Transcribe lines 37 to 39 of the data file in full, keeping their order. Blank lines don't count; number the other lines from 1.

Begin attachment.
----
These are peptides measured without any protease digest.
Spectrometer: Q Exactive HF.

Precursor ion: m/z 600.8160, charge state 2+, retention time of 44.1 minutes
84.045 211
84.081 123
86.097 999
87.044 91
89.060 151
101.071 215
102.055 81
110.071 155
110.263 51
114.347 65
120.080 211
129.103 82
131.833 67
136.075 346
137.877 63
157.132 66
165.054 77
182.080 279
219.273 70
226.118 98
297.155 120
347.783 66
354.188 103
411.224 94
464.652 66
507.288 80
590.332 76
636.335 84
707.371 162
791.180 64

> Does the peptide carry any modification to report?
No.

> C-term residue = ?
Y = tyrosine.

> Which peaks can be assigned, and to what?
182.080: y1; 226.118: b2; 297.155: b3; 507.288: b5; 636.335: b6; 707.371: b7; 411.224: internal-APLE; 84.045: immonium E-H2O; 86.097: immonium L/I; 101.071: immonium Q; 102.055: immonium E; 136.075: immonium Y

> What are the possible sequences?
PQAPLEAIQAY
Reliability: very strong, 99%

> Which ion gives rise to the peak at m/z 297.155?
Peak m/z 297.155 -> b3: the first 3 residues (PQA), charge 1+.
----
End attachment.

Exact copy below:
Y = tyrosine.

> Which peaks can be assigned, and to what?
182.080: y1; 226.118: b2; 297.155: b3; 507.288: b5; 636.335: b6; 707.371: b7; 411.224: internal-APLE; 84.045: immonium E-H2O; 86.097: immonium L/I; 101.071: immonium Q; 102.055: immonium E; 136.075: immonium Y